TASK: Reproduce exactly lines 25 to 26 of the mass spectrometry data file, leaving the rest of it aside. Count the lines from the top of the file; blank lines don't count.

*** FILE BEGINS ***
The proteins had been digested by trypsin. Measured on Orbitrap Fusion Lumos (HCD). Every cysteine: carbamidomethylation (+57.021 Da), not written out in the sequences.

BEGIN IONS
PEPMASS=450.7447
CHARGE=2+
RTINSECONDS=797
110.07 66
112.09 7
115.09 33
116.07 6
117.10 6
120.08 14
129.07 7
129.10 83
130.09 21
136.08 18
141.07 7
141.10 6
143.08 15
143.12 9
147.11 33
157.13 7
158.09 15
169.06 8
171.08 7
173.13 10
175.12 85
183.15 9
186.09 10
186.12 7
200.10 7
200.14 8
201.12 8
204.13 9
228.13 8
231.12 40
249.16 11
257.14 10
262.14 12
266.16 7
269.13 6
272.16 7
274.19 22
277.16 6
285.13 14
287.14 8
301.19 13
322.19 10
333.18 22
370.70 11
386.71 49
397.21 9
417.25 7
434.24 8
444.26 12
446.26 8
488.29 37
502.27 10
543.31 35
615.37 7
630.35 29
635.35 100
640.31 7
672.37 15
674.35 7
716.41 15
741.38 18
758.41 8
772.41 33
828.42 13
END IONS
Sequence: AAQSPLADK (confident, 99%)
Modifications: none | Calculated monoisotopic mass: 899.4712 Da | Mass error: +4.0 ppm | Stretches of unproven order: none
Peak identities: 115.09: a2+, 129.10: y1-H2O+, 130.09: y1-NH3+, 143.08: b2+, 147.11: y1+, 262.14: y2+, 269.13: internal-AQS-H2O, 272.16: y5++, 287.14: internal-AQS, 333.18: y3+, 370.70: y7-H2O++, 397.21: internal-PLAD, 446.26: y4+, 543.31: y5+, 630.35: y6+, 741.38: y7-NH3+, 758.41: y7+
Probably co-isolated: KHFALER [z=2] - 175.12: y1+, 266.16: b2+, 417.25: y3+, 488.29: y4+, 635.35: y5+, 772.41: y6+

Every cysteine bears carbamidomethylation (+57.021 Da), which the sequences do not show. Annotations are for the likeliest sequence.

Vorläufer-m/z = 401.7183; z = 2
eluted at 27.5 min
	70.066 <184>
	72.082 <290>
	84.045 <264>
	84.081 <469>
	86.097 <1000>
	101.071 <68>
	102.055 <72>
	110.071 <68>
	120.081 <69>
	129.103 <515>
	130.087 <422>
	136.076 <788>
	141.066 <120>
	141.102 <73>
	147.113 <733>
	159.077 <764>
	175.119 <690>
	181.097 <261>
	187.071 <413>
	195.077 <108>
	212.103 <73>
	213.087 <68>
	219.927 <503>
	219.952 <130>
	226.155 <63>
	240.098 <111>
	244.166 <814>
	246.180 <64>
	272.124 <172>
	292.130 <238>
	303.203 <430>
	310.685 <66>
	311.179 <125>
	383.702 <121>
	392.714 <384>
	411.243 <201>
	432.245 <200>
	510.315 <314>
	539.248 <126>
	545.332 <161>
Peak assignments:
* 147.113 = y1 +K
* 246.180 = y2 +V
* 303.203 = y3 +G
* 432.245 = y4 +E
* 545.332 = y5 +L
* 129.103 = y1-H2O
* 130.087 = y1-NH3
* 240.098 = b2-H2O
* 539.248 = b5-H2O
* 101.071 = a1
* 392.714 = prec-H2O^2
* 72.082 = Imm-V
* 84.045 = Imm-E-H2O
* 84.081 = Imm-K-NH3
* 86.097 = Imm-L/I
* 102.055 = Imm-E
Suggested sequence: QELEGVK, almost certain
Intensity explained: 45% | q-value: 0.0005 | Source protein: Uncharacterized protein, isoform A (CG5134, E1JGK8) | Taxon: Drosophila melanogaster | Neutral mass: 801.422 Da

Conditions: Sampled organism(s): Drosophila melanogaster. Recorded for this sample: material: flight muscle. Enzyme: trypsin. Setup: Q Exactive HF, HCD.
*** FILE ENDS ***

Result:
173.13 10
175.12 85